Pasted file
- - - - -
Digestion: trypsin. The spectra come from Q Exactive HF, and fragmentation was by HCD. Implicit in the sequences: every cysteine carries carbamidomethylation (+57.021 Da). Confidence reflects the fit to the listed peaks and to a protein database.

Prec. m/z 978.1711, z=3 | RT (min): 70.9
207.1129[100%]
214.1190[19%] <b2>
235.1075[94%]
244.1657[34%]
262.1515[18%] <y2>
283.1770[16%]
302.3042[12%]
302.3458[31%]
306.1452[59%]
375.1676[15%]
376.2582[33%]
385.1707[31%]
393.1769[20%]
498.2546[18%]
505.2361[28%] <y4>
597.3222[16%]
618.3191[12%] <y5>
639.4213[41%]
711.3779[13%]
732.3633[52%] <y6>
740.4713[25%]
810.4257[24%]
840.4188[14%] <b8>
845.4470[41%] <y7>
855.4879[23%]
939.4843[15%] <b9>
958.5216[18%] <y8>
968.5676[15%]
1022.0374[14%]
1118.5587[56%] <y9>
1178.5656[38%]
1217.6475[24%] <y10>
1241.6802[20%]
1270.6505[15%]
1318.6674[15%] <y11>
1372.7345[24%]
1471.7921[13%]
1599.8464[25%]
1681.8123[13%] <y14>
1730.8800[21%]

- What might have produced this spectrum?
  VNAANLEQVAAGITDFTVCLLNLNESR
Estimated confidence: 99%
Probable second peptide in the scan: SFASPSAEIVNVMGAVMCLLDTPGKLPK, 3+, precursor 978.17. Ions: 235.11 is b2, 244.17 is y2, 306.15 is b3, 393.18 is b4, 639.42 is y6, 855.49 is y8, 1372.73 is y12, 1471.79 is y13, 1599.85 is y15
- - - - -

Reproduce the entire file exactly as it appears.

Digestion: trypsin. The spectra come from Q Exactive HF, and fragmentation was by HCD. Implicit in the sequences: every cysteine carries carbamidomethylation (+57.021 Da). Confidence reflects the fit to the listed peaks and to a protein database.

Prec. m/z 978.1711, z=3 | RT (min): 70.9
207.1129[100%]
214.1190[19%] <b2>
235.1075[94%]
244.1657[34%]
262.1515[18%] <y2>
283.1770[16%]
302.3042[12%]
302.3458[31%]
306.1452[59%]
375.1676[15%]
376.2582[33%]
385.1707[31%]
393.1769[20%]
498.2546[18%]
505.2361[28%] <y4>
597.3222[16%]
618.3191[12%] <y5>
639.4213[41%]
711.3779[13%]
732.3633[52%] <y6>
740.4713[25%]
810.4257[24%]
840.4188[14%] <b8>
845.4470[41%] <y7>
855.4879[23%]
939.4843[15%] <b9>
958.5216[18%] <y8>
968.5676[15%]
1022.0374[14%]
1118.5587[56%] <y9>
1178.5656[38%]
1217.6475[24%] <y10>
1241.6802[20%]
1270.6505[15%]
1318.6674[15%] <y11>
1372.7345[24%]
1471.7921[13%]
1599.8464[25%]
1681.8123[13%] <y14>
1730.8800[21%]

- What might have produced this spectrum?
  VNAANLEQVAAGITDFTVCLLNLNESR
Estimated confidence: 99%
Probable second peptide in the scan: SFASPSAEIVNVMGAVMCLLDTPGKLPK, 3+, precursor 978.17. Ions: 235.11 is b2, 244.17 is y2, 306.15 is b3, 393.18 is b4, 639.42 is y6, 855.49 is y8, 1372.73 is y12, 1471.79 is y13, 1599.85 is y15